When the Wright brothers successfully took to the sky in 1903, the world paid attention. Civil aviation has since developed into a multi-billion dollar industry. We look at the incredible history and development of civil aviation in this series. From ailed beginnings through to modern marvels such as the Boeing 787, we present 13 themed episodes suitable for all audiences.
This program looks at the beginnings of flight, with innovators such as Benjamin Franklin and Leonardo DaVinci coming up with new ways to give man wings, and chronicles the invention of hot air balloons, Zeppelins, box kites, and of course the story of the most influential aviation inventors of all - Wilbur and Orville Wright.
1/13 • 2009 • Technology
To fly an early airplane required skill, courage and a sense of adventure. The advent of the movie camera meant that their exploits could be broadcast to every corner of the globe, and recorded for posterity. The pilots of Germany, France and Britain who were able to master combat flying in time to prevent an early death were known as "Air Aces".
2/13 • 2009 • Technology
The decades following the First World War saw aircraft designers pushing the boundaries of aeronautical technology, moving the industry forward at a rapid pace. With new commercial markets opening up, it was the visionaries who held the key to success. Each invention promising a future filled with endless possibilities.
3/13 • 2009 • Technology
The years following the First World War saw flying take off as serious business. Previously unimagined opportunities opened up, among them, skywriting and sightseeing tours. Flying became a bigger feature of life all around the world, not just as a novelty "adventure" for rich people but as a mode of transport available to just about anyone.
4/13 • 2009 • Technology
Seaplanes saw the dawn of the aviation industry as they could accommodate large numbers of passengers between continents, and only required a smooth body of water to land. Since the 1920's, advances in floatplane technology saw metal hulls introduced, a cantilevered design and single engine. Seaplanes continue to be an extremely popular mode of transportation.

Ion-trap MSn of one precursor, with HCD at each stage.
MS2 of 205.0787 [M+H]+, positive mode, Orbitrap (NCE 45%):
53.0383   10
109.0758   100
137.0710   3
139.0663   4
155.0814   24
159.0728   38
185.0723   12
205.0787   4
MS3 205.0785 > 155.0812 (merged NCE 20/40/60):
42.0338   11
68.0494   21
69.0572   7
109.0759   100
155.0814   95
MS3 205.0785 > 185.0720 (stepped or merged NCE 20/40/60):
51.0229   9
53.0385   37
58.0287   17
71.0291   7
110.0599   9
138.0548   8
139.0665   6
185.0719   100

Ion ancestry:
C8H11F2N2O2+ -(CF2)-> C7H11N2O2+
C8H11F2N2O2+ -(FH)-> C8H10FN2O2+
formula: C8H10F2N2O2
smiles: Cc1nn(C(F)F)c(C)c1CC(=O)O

5/13 • 2009 • Technology
In 1966, British aviation expert Sir Frank Whittle was honored for his services to the aviation industry. Twenty-five years earlier, the aeronautical engineer had invented the jet engine, and ushered in a new era of air travel. On May the 15th, 1941, the first experimental flight using Whittle's engine took off over Cranwell, England and flew for 17 minutes, at a top speed of 545km per hour.
6/13 • 2009 • Technology
Airlines began to spring up everywhere, catering to the demands of passengers wanting to go just about anywhere, but the flights were only domestic at the time. Pre-war travel was sold as a luxury experience afforded only by the rich, but post war, the emphasis was on comfort and customer service for both the rich and middle class.
7/13 • 2009 • Technology
In the early years, air fields were more concerned with utility than comfort with the first passengers becoming used to enduring the elements as they walked out to their flight. As the popularity of air transport increased, cities recognized the need to provide better service to passengers, and airports grew in design, to become the hub of activity and convenience they are today.
8/13 • 2009 • Technology
Britain and France collaborated to build the world's first Concorde, a jet that could traverse the Atlantic in just 3 hours, at twice the speed of sound. The all-metal Trident jet was a popular choice for airlines but couldn't compete with the glamour and allure of the Concorde
9/13 • 2009 • Technology
The Boeing 737 twin-engine jetliner was to become Boeing's greatest success. It had one of the lowest approach speeds of any jet transport, a great asset when landing at smaller airports with shorter runways. It also required minimum equipment for use in refueling. However, despite all its advantages, the 737 was soon overshadowed by the new, improved 747 Jumbo Jet.
10/13 • 2009 • Technology
Traditionally, regulators had insisted that all passenger aircraft be powered by at least three engines. But the development of more sophisticated airplanes eventually made twin-engine, long-distance travel feasible. A new standard was introduced, known as Extended-range Twin-engine Operational Performance Standards, or ETOPS.
11/13 • 2009 • Technology
The Boeing 787 according to its manufacturers is a revolution in air travel. Similar to the Airbus A380, the plane is made from carbon fiber reinforced plastics and aluminum glass fiber materials which are lighter and more resistant to fatigue. It is one of many planes that have been developed to reduce the carbon footprint while improving space, comfort and entertainment for its passengers.
11/13 • 2009 • Technology